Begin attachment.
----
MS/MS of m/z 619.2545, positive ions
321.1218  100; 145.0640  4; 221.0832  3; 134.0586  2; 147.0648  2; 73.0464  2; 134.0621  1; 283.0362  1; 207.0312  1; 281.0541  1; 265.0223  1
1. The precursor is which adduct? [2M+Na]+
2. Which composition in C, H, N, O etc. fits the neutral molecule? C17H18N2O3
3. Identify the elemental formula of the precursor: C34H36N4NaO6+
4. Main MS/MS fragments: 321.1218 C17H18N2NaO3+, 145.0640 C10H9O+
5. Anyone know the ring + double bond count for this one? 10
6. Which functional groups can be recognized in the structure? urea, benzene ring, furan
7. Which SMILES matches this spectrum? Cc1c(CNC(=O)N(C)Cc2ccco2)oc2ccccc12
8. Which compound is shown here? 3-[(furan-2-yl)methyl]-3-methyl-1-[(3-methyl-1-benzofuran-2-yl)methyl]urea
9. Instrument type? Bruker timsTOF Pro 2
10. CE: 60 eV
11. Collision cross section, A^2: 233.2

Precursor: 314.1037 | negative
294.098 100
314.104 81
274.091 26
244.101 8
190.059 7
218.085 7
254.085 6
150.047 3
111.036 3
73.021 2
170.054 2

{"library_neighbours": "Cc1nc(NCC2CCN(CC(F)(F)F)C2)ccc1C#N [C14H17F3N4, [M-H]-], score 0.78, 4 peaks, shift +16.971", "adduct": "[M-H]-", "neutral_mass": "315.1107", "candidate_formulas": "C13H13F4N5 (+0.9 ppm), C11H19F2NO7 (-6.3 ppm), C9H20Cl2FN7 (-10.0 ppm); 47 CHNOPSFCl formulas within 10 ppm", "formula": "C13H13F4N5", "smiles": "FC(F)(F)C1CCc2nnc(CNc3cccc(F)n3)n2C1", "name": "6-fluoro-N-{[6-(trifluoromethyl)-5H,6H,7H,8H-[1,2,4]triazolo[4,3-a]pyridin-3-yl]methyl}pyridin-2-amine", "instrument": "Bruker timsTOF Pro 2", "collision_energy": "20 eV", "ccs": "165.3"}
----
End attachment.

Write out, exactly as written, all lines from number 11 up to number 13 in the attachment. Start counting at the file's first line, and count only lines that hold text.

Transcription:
9. Instrument type? Bruker timsTOF Pro 2
10. CE: 60 eV
11. Collision cross section, A^2: 233.2